Diversity and Inclusion Practices in Nonprofit Associations: A Resource-Dependent and Institutional Analysis
Keywords:Diversity, Inclusion, Nonprofit Associations
Since the early 1990s, diversity and inclusion (D&I) efforts have received increasing attention among management scholars. Although the benefits and challenges of implementing D&I practices are now well established, few studies have explored the extent to which nonprofit associations, in particular, engage in D&I efforts. As such, we have no knowledge of the role that associations play in assisting with the diffusion of these practices throughout their respective professional fields or trades. Therefore, using a national survey of over 150 executives of nonprofit associations, this study explores the institutional and resource-based challenges associations face when seeking to implement D&I practices, both within their organizations and throughout their professional fields and trades. While the findings from this study suggest that nonprofit associations only engage in D&I practices to a modest degree, there is also evidence of institutional entrepreneurship. Implications of these findings for research on D&I practices in nonprofit associations as well as for association practitioners seeking to improve their D&I programming are provided.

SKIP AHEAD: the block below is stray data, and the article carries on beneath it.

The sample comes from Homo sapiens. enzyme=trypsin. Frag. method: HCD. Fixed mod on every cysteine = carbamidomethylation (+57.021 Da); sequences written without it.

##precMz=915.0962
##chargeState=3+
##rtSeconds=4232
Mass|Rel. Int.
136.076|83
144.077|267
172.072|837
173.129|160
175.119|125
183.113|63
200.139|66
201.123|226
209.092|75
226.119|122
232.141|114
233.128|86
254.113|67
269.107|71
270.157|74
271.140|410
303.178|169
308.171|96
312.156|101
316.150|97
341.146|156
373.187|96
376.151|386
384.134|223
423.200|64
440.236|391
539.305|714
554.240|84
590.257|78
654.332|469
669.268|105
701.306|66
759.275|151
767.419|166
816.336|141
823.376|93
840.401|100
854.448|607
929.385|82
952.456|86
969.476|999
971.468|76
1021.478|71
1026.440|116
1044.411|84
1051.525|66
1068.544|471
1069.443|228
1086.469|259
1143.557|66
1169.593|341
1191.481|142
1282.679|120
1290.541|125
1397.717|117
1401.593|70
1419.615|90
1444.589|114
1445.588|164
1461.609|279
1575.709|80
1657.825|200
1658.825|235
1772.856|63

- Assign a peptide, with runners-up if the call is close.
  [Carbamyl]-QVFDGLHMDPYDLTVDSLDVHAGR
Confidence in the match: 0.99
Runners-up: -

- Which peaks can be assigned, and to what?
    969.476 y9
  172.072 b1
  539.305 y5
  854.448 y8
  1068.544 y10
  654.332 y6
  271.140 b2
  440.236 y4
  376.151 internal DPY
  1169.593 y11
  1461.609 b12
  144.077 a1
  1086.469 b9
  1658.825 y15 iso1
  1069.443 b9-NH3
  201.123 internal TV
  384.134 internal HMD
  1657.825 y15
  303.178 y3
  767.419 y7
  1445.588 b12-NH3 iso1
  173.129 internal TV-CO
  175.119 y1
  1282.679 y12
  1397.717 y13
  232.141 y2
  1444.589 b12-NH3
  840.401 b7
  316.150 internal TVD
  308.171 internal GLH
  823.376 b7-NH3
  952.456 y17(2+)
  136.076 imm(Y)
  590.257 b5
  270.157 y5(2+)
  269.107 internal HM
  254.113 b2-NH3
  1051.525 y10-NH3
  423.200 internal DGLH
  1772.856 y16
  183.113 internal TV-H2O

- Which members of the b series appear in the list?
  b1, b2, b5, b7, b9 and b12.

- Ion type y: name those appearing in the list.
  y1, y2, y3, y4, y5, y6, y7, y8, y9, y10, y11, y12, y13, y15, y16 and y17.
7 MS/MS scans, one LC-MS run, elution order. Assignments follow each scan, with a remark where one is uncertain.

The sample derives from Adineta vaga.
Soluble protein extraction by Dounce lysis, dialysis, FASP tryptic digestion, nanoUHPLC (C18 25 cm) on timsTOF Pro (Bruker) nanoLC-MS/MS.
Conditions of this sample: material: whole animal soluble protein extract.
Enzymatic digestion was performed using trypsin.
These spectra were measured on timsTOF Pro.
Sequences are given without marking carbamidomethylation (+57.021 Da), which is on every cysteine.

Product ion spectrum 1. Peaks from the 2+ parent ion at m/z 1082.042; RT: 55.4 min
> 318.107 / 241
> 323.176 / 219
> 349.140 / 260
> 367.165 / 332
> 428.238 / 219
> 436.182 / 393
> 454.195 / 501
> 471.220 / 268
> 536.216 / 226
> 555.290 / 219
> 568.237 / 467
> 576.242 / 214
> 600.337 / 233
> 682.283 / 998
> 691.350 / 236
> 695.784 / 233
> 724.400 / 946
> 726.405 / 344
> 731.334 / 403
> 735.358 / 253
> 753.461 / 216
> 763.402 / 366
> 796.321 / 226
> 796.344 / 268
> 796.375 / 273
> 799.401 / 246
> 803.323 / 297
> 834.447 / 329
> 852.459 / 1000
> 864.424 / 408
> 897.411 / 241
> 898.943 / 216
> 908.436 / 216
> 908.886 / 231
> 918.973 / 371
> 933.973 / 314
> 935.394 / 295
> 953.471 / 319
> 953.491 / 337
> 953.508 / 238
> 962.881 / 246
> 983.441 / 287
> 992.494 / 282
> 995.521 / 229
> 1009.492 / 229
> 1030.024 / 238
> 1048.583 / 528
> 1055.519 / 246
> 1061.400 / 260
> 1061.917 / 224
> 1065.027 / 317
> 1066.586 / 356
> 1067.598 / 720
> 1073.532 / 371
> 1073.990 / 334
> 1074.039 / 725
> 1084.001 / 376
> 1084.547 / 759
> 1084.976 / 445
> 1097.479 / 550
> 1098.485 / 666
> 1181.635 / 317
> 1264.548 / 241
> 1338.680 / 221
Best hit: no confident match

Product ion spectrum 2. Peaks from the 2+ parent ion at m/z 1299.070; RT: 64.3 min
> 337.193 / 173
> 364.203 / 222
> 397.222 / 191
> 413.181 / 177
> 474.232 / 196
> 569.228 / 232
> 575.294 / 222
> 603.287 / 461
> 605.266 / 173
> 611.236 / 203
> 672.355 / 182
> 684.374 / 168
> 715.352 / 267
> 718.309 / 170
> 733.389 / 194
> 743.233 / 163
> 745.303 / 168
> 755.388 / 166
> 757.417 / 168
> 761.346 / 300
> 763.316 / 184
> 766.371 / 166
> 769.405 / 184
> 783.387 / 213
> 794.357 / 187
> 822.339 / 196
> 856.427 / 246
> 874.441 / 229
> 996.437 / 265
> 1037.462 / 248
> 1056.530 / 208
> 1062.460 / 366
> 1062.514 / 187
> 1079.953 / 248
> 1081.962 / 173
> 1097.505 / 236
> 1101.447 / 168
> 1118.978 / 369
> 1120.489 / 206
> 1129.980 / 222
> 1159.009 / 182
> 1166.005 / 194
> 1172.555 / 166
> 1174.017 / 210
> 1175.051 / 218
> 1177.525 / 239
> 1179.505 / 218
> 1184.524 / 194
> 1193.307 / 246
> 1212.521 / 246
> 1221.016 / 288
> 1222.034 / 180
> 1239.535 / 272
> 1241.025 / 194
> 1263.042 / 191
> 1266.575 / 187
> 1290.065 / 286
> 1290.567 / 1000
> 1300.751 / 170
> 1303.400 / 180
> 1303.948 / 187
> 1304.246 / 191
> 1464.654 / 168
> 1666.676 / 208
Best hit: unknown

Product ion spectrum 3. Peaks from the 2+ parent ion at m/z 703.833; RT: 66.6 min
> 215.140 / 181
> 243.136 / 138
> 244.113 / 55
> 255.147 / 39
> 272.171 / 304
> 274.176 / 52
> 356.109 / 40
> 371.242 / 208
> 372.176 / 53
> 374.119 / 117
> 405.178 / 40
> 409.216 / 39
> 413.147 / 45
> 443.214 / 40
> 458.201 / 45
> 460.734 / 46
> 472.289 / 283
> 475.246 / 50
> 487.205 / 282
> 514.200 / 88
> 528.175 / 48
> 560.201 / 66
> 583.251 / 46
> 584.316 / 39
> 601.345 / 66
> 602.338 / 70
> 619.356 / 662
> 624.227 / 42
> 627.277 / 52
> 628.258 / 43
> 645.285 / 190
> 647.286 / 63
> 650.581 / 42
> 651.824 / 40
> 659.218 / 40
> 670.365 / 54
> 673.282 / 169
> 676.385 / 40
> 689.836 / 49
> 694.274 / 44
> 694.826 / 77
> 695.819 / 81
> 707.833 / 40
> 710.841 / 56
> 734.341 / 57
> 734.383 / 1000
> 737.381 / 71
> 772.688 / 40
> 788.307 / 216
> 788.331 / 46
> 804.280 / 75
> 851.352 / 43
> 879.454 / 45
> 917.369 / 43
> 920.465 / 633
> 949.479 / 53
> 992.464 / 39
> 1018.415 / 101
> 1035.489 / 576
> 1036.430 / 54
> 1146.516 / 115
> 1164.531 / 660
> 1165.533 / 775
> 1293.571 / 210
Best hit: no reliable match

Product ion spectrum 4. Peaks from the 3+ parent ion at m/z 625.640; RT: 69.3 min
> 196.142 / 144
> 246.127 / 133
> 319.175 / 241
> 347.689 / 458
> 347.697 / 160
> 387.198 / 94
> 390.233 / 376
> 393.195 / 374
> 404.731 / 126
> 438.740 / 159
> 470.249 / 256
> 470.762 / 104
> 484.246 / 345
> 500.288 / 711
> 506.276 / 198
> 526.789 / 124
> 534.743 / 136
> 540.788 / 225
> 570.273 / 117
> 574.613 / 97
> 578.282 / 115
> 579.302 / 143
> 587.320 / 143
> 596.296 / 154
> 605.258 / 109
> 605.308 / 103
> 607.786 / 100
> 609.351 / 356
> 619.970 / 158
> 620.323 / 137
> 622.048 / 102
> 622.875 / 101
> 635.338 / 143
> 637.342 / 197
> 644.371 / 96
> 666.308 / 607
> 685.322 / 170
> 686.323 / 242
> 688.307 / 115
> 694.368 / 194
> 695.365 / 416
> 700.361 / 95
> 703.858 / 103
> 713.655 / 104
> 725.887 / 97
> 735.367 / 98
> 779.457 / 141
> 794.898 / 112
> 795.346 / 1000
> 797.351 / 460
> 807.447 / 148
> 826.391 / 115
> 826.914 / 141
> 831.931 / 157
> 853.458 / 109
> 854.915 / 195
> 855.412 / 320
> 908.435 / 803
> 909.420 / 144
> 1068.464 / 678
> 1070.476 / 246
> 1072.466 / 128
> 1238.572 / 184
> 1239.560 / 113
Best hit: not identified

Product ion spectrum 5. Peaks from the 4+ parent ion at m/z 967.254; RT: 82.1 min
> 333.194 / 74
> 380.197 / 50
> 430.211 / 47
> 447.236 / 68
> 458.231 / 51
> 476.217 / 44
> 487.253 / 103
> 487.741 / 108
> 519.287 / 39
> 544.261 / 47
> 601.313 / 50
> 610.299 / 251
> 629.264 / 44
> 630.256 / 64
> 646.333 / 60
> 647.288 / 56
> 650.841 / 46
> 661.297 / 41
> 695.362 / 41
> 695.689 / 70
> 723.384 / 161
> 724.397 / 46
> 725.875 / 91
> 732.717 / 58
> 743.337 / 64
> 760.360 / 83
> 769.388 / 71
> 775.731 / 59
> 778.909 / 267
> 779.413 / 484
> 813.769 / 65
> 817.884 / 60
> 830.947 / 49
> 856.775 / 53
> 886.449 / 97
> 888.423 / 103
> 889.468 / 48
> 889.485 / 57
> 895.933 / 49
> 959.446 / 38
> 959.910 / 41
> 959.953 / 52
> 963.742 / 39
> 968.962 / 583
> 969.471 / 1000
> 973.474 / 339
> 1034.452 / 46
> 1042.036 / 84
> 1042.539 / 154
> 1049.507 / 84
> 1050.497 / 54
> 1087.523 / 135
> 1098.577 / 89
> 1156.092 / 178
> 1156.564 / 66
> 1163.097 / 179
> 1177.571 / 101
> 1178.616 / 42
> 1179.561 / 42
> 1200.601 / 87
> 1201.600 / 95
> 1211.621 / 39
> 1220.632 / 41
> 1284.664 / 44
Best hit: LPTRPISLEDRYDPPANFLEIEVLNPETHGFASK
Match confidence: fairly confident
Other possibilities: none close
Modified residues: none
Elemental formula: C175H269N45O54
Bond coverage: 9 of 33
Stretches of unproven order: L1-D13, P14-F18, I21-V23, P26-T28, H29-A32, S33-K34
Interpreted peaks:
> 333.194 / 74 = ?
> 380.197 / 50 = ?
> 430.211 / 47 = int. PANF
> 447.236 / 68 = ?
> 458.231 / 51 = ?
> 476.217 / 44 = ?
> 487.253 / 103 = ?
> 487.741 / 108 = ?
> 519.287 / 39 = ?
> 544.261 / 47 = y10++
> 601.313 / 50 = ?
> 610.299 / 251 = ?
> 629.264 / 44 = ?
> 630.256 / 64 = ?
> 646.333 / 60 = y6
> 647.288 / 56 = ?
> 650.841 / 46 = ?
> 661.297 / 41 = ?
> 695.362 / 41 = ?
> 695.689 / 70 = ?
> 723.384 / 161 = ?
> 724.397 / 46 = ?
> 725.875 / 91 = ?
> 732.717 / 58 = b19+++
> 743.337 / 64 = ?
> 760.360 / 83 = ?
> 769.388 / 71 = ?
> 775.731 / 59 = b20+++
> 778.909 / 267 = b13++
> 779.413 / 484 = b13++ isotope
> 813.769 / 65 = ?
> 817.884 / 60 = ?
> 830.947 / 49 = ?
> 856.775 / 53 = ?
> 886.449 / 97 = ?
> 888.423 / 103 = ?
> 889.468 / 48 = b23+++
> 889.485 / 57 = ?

Authors who publish with this journal agree to the following terms:
- Authors retain copyright and grant the journal right of first publication with the work simultaneously licensed under a Creative Commons Attribution License that allows others to share the work with an acknowledgment of the work's authorship and initial publication in this journal.
- Authors are able to enter into separate, additional, contractual arrangements for the non-exclusive distribution of the journal's published version of the work (e.g., post it to an institutional repository or publish it in a book), with an acknowledgment of its initial publication in this journal.
- Authors are permitted and encouraged to post their work online (e.g., in institutional repositories or on their website) prior to and during the submission process, as it can lead to productive exchanges, as well as earlier and greater citation of published work (see, The Effect of Open Access).